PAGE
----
God and the human brain work in mysterious ways. Imagine if we could harness the power of the brain to move objects around in the world like a telekinetic super power. Better still, imagine a patient with locked-in syndrome plus those super powers and an object recognition system that is designed to look and learn like we do! Enter CogEye, Unlock and the topic of this post.
Here we describe a project at the Neuromorphics Lab that has ventured into this application. The idea is simple. Using the techniques developed in Unlock, a patient with locked-in syndrome wearing an EEG headset, is able to navigate a grid of objects on a screen and make a selection using his/her brain. Given the choice of the selected object, CogEye (an artificial visual system developed by the Neuromorphics Lab) is required to search the image seen by the mobile robotic platform to identify the object.
An iRobot Create is then set up to move around an arena with these objects placed in it. One of the four objects is selected by the patient wearing the EEG headset. The information about this object selection is then sent across to CogEye.
CogEye does not work like most object recognition algorithms. It autonomously explores its environment by deciding where to look based on saliency parameters and when to move its attention to different locations in the scene. Also, CogEye is written in CogExMachina aka Cog which runs all of its computation in a parallel fashion on multiple GPUs and was created as a collaboration between HP and the Neuromorphics Lab. This makes a seemingly easy task much more complicated. However, CogEye is designed to function in a way similar to the mammalian visual system and in time, to learn to see much like you or I would.
In this phase of the project, we concentrate on establishing firm bases on which further advancements may be built. We have shown that CogEye is indeed capable of handling objects in the real world without involved parameter tuning exercises during training. With an unchanging scene, CogEye is able to recognize objects according to the categories it learned previously (see video below).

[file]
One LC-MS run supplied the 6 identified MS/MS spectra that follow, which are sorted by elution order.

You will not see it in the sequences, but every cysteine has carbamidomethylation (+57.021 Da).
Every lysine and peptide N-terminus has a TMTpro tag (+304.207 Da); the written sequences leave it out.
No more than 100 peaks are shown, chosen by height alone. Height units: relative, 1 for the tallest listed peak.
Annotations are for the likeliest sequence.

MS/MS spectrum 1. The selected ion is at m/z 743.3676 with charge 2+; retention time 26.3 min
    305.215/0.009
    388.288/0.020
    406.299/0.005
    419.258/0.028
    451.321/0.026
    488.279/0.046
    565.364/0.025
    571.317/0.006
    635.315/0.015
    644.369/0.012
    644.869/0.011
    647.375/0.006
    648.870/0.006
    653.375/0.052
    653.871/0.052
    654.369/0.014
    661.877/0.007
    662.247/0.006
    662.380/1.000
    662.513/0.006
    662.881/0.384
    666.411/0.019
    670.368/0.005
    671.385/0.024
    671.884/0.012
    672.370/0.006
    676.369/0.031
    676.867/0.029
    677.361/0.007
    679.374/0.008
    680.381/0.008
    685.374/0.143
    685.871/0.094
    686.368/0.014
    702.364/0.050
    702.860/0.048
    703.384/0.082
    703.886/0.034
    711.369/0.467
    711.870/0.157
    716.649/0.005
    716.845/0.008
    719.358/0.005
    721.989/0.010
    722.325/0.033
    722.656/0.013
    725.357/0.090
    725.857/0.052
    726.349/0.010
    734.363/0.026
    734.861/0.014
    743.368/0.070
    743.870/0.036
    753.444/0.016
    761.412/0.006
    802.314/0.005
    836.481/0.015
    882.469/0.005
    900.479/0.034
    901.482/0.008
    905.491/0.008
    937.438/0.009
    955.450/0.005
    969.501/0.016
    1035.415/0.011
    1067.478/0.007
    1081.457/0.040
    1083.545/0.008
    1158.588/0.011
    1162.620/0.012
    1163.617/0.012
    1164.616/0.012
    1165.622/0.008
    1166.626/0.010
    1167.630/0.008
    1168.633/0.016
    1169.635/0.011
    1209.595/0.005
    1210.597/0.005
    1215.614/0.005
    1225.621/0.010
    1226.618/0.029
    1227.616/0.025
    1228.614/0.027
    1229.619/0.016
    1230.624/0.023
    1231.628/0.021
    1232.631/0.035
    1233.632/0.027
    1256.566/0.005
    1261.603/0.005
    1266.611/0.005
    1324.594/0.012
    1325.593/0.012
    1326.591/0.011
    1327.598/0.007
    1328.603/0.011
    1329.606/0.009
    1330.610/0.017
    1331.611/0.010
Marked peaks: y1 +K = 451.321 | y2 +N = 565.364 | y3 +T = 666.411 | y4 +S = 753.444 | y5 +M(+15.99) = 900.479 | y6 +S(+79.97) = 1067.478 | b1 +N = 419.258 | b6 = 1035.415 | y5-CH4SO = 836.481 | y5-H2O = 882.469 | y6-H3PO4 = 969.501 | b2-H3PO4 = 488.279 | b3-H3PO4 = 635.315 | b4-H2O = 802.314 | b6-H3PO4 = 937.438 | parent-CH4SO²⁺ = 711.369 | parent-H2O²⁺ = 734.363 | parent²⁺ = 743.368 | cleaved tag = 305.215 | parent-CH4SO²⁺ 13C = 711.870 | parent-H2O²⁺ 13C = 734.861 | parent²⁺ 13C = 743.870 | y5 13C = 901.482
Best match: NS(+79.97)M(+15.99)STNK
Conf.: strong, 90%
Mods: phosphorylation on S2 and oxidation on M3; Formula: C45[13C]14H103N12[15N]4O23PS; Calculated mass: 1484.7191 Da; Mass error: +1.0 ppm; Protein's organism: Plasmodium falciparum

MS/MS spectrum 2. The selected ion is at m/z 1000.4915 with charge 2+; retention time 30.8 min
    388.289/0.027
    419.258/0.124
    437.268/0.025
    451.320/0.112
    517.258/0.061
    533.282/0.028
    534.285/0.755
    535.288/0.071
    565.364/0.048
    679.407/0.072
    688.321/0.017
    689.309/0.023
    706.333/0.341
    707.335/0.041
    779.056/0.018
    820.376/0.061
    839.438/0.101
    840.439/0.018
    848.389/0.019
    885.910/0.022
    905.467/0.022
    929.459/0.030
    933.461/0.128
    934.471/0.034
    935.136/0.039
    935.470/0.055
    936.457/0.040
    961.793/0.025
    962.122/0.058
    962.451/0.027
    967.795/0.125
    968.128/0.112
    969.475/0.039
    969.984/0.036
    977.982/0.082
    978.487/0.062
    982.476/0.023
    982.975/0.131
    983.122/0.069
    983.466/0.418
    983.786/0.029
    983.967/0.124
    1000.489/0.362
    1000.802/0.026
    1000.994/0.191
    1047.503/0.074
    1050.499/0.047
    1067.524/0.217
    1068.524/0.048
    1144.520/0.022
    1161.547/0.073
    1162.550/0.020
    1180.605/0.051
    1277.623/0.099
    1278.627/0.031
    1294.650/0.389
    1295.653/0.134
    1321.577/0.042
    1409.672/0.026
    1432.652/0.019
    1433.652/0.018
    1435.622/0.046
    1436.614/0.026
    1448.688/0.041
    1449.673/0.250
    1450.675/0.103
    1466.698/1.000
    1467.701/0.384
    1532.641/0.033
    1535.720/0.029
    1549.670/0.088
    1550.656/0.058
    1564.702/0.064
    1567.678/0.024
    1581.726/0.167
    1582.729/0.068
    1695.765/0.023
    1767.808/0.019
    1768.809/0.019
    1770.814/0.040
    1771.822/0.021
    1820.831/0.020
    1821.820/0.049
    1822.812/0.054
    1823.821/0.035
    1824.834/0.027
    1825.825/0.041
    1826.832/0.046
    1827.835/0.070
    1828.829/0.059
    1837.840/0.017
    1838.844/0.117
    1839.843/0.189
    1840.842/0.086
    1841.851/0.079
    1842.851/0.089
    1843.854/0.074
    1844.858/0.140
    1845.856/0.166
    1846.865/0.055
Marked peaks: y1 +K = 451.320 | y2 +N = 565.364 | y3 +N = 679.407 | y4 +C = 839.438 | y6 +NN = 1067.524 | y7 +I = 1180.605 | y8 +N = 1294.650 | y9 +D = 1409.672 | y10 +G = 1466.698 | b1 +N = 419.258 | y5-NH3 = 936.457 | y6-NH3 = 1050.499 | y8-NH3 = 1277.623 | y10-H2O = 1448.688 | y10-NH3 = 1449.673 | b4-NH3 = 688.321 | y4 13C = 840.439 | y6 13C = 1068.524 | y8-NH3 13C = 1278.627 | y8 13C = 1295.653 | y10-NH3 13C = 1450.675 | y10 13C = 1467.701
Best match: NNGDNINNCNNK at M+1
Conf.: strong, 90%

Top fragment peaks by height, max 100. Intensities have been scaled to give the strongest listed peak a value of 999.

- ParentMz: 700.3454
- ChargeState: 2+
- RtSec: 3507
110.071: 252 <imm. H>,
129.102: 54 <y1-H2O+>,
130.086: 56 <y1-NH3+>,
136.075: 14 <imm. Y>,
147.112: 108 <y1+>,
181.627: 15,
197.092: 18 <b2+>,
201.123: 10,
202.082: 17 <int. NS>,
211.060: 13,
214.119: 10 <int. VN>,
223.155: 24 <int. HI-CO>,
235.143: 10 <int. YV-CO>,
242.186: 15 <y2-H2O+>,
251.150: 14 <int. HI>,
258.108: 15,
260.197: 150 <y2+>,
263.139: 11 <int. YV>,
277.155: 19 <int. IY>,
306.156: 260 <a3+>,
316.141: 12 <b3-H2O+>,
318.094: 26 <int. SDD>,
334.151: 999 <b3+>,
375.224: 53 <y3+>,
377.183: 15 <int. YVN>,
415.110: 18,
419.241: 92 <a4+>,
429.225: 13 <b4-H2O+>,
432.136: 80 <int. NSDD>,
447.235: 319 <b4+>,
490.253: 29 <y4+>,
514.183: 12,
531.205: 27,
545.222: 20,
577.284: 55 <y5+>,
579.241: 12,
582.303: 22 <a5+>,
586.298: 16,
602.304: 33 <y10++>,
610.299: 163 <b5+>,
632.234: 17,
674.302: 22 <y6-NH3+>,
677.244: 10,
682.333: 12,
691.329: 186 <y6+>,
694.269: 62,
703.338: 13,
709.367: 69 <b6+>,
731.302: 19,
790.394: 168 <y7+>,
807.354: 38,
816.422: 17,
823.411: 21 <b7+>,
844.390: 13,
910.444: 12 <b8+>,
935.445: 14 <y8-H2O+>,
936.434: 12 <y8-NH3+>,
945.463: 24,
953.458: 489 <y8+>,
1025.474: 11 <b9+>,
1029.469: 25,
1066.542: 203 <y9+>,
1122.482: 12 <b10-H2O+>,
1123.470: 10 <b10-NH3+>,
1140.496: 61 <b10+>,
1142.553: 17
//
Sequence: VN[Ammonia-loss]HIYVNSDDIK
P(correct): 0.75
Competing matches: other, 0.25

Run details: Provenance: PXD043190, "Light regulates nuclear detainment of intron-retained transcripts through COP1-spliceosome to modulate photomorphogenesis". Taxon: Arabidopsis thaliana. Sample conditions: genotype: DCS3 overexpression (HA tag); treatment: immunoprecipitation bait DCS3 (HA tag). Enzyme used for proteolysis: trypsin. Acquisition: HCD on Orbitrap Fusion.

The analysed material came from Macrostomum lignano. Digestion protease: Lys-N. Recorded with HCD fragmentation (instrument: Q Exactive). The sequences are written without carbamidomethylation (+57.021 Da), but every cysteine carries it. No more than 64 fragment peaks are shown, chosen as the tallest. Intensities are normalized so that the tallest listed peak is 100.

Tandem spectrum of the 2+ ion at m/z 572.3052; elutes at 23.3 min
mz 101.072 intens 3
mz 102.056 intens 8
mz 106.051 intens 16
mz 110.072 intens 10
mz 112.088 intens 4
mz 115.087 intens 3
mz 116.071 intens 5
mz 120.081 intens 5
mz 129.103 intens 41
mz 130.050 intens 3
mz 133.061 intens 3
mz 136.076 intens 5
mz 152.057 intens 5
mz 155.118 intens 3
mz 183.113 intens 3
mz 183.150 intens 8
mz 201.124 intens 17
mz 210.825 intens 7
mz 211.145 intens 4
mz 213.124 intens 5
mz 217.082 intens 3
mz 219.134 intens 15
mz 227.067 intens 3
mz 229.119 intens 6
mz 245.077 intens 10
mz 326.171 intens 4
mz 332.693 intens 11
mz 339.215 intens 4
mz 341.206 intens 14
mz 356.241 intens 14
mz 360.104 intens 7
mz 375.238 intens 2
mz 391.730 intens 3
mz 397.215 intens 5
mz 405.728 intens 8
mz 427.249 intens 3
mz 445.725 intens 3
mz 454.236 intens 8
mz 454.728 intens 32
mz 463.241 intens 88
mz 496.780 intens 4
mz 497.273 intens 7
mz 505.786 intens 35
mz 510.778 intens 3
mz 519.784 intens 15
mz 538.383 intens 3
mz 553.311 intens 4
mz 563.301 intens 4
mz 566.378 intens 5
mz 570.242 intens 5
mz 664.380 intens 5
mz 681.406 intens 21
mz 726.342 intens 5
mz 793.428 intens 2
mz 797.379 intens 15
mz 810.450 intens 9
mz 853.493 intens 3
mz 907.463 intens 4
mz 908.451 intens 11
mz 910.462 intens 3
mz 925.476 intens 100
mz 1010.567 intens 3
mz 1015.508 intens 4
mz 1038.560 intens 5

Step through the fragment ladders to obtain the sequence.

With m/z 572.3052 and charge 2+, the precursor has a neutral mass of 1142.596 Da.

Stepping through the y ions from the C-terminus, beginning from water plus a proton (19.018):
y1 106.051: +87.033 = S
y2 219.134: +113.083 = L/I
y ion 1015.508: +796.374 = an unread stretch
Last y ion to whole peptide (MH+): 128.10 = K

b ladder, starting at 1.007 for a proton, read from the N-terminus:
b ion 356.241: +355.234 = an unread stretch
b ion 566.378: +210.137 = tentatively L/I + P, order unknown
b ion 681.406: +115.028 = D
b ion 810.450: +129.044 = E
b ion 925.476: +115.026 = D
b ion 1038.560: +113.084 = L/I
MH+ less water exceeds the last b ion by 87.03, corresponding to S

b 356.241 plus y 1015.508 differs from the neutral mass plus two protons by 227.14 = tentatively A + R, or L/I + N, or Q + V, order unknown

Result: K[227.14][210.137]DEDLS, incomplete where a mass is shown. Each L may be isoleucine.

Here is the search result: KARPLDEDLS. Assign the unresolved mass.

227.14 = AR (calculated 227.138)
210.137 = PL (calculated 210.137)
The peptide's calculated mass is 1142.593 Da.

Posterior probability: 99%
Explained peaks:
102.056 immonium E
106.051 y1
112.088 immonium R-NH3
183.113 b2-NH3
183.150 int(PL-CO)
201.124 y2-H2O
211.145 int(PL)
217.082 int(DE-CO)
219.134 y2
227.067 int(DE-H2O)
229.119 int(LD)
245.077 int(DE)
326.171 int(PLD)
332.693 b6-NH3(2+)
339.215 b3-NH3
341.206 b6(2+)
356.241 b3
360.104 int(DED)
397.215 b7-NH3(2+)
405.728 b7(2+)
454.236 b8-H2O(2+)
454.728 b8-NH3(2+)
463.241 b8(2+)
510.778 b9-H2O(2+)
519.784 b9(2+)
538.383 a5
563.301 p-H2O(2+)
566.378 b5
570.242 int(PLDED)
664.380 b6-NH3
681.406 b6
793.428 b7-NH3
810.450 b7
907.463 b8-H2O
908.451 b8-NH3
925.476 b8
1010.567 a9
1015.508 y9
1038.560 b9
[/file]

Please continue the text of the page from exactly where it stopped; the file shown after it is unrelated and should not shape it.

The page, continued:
When CogEye is presented with the first camera image from the Create, it finds the most salient point to foveate on within a set field of view (set to 200x200 pixels here). CogEye constantly generates yaw and pitch values in pixels (that translate into eye movements in a mammal) and head yaw and head pitch values in pixels (that translate into head movements in a mammal) to indicate which point in the working memory it is currently foveating on. The yaw, pitch, head yaw and head pitch values are translated into real movements of the robot wheels and camera pan and tilt. Hence, new images are acquired with every movement generated by CogEye since the robot moves in accordance with these values. A working memory is built up over time with these constantly streaming camera images and the yaw, pitch, head yaw and head pitch values.
CogEye currently works with a static scene within the boundaries of which it sees. For this project however, we required a dynamically changing scene that is built up with time as the robot (and CogEye) explores its surroundings. We now have the capability of building this dynamic scene (see video below).
In the near future we plan on extending CogEye to classify objects in this dynamically changing scene.
At the early stages of this project, we are excited to see that CogEye (never before tested in the real world) can indeed look around an arena, control the Create and separately see and understand objects in a scene.
We have big plans and very soon hope to see CogEye recognizing objects at the same time as looking around the arena and controlling the Create. We are also working on having the Create move towards the selected object and grasp it.
We envision that this system will function like a faithful psychic pet by fetching an object that the patient thinks about.